Doctors say COVID-19 has reduced their confidence in organizational leadership and health care in general

Physician and consumer confidence in the U.S. healthcare system has plummeted during the COVID-19 pandemic, as has physician confidence in the leadership of healthcare organizations, according to a recent survey.

On the other hand, consumer confidence in the physicians themselves has generally been maintained during the pandemic, and responding physicians often said that their trust in nurses or physician colleagues has increased over the course of the pandemic. public health emergency.

The poll was conducted by NORC at the University of Chicago on behalf of the American Board of Internal Medicine Foundation. The research organization distributed its general public surveys to a sample of 2,069 adults between December 29, 2020 and January 26, 2021, and its physician survey to 600 clinicians between January 22, 2021 and February 5, 2021.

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For responding physicians, the decline in confidence in the health care system was greatest among those who already had poor vision of the system before COVID-19.

The pandemic also had a net negative impact on doctors’ confidence in health insurance companies and government health agencies, but slightly increased the overall sample’s confidence in hospitals and pharmaceutical companies.

Even outside of the context of COVID-19, about a third of doctors did not say they trusted their own organization’s leadership. About a third and half of respondents also did not report their trust in home health care providers and skilled nursing / long-term care facilities, respectively.

Among the general public, reported trust in clinical staff and hospitals was significantly higher than in healthcare organizations with less direct interaction with patients, such as insurers or pharmaceutical companies.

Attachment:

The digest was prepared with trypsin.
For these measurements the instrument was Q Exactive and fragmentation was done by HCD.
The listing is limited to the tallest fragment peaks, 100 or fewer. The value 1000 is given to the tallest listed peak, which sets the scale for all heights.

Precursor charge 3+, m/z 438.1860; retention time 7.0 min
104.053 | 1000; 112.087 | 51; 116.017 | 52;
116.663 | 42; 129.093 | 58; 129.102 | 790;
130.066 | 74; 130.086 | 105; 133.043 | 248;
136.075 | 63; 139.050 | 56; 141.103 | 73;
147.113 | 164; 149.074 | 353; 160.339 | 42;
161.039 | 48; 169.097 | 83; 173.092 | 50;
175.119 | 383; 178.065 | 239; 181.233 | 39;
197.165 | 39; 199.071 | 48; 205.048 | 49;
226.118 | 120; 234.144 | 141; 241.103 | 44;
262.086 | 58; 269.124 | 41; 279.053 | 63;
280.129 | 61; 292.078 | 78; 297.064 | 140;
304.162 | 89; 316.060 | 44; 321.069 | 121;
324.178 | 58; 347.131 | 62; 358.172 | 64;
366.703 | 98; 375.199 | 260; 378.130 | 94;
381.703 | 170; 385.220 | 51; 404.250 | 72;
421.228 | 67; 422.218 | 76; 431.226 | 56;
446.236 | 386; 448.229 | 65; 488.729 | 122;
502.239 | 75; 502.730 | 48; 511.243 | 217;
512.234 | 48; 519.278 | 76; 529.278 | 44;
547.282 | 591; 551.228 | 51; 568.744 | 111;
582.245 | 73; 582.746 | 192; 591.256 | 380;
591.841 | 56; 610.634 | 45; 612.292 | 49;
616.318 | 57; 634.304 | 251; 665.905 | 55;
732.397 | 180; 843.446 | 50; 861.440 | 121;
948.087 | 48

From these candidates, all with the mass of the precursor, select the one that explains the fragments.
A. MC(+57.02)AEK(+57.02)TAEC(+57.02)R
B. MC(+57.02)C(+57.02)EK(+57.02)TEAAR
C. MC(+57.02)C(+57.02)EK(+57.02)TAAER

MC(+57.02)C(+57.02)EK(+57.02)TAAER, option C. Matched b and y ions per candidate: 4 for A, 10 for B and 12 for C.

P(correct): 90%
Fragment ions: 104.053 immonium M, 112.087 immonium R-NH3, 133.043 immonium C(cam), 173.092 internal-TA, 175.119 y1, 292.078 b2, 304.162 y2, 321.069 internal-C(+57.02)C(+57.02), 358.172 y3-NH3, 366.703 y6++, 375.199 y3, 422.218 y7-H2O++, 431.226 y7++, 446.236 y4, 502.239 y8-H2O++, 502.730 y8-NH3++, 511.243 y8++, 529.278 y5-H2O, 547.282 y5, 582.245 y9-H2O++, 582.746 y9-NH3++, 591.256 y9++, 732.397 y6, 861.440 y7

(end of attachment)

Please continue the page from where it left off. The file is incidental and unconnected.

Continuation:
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Those who did not trust their doctor most often said that their practitioner had not spent enough time with them, did not know them or did not listen to them. There were also disparities in the confidence of primary physicians among different demographic groups, with confidence tending to be lower among the youngest, poorest, blacks, or Hispanics.

Almost two-thirds of consumers said they would trust their doctor enough or completely to dispense a COVID-19 vaccine. These responses were highest among Asian or White patients as well as among those who identified as Democrats.

Survey data collected by Harris Poll at the start of the pandemic similarly suggested that the public viewed nationally recognized clinical staff and hospital systems as more reliable sources of information than federal health agencies. .

Several points of view published in the December 2020 issue of JAMA also pointed out that disinformation, political interference, racial disparities and a new virus have sparked confidence in healthcare and outlined potential strategies to rebuild those relationships.

About Terry Gongora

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